Lin Zeng, Chen Ming, Yan Li, Ling-Yan Su, Yan-Hua Su, Newton O Otecko, Ambroise Dalecky, Stephen Donnellan, Ken Aplin, Xiao-Hui Liu
The geographic origin and migration of the brown rat (Rattus norvegicus) remain subjects of considerable debate. In this study, we sequenced whole genomes of 110 wild brown rats with a diverse world-wide representation. We reveal that brown rats migrated out of southern East Asia, rather than northern Asia as formerly suggested, into the Middle East and then to Europe and Africa, thousands of years ago. Comparison of genomes from different geographical populations reveals that many genes involved in the immune system experienced positive selection in the wild brown rat.
Keywords: domestic animal, chickens, divergent lineages, White Leghorn
Since their domestication, chickens (Gallus gallus domesticus) have been venerated by diverse cultures across the world. Relative to other domestic animals including sheep, cattle and pigs, chickens are currently both the preferred source of animal protein and the most numerous domestic animal.1 Despite their popularity and ubiquity, both the geographic and temporal origins of domestic chickens remain controversial. The red jungle fowl (RJF, G. gallus; Supplementary information, Fig. S1) is believed to be the wild progenitor of domestic chickens, and chicken domestication is thought to have occurred during the Holocene.2,3,4 Which subspecies of extant RJF (G. g. gallus, G. g. spadiceus, G. g. jabouillei, G. g. murghi, and G. g. bankiva) was first domesticated and to what degree domestic chickens interbred with other (sub)species of jungle fowl remain unresolved questions.4,5,6,7,8
From an archaeological perspective, a significant challenge has been how to confidently identify chickens since no osteomorphological markers can readily distinguish the five RJF subspecies from each other, or discriminate between RJF and early domestic chickens.3,9,10 Additionally, attempts to characterize the spatiotemporal origins and subsequent dispersals of chickens have been hampered by a lack of direct radiocarbon dating of presumed early archaeological remains.9,11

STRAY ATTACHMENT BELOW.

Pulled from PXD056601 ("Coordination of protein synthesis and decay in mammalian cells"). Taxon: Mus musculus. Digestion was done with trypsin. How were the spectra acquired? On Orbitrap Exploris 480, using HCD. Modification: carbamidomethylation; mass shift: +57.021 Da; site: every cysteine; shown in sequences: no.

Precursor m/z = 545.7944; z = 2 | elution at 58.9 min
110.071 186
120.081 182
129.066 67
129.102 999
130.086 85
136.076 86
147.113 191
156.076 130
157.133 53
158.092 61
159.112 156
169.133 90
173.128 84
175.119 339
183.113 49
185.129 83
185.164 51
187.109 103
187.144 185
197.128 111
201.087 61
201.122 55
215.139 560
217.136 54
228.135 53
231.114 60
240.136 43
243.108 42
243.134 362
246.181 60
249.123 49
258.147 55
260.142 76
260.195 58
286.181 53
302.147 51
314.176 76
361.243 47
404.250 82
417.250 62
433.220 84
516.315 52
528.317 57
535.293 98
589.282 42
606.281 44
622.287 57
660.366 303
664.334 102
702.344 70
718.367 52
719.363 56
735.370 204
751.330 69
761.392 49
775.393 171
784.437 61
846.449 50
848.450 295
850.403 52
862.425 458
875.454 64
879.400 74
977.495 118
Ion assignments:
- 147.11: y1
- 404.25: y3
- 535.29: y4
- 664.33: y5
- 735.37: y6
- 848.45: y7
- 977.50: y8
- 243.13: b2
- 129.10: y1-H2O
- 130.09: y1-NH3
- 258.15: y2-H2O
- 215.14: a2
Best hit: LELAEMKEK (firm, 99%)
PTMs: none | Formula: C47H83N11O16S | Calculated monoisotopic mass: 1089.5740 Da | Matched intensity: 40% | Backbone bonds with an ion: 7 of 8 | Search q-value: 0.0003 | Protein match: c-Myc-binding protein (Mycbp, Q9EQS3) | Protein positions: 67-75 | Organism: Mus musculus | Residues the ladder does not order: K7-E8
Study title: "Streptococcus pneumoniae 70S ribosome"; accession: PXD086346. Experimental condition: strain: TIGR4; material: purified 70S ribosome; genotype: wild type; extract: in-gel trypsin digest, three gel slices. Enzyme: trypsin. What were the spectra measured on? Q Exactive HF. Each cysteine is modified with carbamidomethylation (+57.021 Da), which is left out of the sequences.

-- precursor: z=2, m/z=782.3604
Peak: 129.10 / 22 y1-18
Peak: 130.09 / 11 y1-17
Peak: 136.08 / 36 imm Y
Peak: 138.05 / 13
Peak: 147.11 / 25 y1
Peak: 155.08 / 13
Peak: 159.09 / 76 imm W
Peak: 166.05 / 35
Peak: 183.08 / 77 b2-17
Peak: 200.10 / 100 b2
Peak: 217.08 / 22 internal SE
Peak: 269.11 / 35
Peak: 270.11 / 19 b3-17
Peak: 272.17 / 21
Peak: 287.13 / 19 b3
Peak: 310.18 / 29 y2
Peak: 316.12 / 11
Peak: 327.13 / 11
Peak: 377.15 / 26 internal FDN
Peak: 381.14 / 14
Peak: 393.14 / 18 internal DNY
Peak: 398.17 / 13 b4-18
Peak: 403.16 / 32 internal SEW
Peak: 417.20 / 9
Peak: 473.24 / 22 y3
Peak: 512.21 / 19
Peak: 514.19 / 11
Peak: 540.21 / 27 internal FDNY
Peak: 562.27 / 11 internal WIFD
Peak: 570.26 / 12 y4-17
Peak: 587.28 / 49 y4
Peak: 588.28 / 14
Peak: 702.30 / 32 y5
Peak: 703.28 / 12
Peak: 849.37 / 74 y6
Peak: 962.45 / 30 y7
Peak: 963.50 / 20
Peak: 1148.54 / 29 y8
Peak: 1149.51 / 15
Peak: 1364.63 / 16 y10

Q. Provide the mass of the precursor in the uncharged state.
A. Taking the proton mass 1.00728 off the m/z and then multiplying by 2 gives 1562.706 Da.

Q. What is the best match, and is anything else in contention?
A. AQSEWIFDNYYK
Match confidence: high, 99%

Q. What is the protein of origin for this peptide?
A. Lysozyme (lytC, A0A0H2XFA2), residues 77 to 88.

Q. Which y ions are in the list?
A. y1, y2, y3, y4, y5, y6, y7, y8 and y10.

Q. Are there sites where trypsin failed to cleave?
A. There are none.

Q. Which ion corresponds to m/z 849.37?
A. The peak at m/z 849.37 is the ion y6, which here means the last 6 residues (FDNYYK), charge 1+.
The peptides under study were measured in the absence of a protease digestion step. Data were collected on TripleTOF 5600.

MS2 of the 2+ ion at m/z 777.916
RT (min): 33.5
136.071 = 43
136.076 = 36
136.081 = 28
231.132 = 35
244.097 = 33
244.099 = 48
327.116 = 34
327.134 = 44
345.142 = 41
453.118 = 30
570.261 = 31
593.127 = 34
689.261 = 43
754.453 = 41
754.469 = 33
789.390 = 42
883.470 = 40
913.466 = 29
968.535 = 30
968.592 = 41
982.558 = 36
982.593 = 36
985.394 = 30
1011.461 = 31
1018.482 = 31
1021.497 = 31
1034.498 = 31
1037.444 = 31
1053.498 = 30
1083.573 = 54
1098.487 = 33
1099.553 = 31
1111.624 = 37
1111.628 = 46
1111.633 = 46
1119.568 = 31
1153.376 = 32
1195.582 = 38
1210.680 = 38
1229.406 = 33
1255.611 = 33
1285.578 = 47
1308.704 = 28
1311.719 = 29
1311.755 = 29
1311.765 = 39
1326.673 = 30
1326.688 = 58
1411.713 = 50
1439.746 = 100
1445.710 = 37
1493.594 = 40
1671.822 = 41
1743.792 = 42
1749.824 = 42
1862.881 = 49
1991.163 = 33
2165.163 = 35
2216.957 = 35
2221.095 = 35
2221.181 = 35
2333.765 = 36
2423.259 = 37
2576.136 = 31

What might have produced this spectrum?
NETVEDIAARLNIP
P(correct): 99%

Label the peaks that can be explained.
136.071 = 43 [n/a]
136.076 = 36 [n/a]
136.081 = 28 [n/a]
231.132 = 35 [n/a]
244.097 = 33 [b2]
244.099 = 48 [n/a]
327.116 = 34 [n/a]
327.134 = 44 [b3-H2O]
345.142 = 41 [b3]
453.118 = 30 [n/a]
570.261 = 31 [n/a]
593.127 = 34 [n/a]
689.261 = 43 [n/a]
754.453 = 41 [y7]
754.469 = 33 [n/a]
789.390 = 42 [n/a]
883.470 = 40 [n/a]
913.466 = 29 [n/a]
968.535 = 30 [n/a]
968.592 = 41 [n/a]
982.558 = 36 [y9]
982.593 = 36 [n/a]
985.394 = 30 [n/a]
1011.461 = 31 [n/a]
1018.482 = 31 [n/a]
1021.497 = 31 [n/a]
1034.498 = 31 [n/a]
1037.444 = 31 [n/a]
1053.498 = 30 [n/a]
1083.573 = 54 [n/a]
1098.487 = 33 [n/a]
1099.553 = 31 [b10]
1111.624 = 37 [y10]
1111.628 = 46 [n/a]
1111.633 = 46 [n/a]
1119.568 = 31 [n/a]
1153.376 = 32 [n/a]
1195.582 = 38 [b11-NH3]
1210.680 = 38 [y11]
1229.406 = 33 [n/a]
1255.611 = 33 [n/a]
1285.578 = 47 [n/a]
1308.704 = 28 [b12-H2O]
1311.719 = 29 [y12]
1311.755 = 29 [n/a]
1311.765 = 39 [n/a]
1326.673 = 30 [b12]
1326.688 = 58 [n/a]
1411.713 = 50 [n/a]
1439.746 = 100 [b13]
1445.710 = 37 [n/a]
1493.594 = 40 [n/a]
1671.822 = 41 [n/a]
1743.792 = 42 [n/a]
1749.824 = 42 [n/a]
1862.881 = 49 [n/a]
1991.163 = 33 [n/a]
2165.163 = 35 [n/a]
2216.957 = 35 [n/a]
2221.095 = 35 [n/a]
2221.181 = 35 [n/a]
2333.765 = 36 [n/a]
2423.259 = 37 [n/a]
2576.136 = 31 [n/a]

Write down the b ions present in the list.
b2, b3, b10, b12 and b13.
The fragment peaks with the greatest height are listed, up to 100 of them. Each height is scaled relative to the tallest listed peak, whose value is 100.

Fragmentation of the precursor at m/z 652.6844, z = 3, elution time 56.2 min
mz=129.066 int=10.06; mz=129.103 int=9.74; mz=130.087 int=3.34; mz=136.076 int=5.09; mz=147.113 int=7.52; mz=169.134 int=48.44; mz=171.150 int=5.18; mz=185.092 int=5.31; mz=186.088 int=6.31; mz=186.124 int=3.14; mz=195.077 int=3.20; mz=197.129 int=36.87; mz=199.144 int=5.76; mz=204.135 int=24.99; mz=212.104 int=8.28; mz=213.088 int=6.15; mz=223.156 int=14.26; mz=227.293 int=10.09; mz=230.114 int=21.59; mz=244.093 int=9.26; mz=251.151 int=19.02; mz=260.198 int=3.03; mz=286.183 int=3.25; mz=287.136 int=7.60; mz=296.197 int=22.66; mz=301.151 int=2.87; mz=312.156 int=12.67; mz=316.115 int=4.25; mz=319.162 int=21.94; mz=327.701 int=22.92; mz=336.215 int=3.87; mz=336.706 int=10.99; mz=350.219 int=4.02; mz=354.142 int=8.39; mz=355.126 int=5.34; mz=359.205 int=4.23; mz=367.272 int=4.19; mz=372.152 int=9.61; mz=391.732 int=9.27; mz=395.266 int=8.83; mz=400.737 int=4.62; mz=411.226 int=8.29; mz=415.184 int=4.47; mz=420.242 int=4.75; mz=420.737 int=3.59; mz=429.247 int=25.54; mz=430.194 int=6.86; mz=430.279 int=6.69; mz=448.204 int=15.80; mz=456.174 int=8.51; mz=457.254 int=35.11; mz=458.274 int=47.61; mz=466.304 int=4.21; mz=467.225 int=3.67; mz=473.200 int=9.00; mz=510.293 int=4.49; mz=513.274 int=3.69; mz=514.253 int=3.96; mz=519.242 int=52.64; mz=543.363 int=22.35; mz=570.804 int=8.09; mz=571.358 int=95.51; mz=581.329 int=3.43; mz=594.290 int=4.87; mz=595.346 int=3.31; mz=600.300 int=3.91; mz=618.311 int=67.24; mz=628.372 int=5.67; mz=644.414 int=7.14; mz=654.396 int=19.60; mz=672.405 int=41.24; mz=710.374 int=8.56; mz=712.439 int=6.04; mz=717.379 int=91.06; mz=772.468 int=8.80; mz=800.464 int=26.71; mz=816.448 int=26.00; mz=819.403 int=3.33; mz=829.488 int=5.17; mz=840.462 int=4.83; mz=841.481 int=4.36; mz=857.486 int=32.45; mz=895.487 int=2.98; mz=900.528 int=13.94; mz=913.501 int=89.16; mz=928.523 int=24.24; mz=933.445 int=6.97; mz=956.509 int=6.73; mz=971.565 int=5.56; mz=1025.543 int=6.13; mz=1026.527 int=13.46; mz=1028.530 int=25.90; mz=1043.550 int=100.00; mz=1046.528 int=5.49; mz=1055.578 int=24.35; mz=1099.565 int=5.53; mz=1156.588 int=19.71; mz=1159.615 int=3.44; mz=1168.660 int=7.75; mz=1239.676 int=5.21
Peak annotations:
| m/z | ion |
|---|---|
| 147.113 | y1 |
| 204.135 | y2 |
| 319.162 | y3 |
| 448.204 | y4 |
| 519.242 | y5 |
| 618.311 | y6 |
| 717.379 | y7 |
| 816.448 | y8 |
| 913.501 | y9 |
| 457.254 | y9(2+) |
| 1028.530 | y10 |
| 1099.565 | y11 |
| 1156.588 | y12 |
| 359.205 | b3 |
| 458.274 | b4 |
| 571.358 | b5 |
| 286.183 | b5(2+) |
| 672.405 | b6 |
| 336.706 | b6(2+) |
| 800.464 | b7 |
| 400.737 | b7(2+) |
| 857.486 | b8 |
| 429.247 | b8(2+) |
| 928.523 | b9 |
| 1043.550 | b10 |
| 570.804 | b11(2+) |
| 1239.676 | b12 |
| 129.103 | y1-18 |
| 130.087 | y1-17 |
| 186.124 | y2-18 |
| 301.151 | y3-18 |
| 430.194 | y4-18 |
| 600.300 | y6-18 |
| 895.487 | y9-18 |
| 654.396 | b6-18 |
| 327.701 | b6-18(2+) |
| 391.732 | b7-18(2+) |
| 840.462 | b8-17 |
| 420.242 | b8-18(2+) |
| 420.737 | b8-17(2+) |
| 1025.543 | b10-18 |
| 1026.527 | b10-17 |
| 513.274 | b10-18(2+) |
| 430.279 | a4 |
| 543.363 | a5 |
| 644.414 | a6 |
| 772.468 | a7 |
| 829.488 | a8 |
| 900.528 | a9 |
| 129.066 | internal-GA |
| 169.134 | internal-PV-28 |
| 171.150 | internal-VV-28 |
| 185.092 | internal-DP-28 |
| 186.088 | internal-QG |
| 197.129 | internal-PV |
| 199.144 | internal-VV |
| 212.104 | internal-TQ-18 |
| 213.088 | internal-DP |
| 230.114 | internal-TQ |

Numerous genetic studies based on mitochondrial DNA (mtDNA) sequences raised the “multiple origins” hypothesis, which claimed that wild RJFs were incorporated into ancient food-producing cultures in multiple occasions.5,6 However, the general propensity of domestic animals to admix with their wild relatives, including those that were never independently domesticated, can lead to spurious claims of multiple and independent origins based on this single genetic marker.2,12 Additionally, as a maternally inherited non-recombining DNA, mtDNA has a limited power to reveal complex past demography.13 Conversely, the rapid development of whole-genome sequencing holds a great promise for inferring the evolutionary history of domestication processes.14,15,16,17,18,19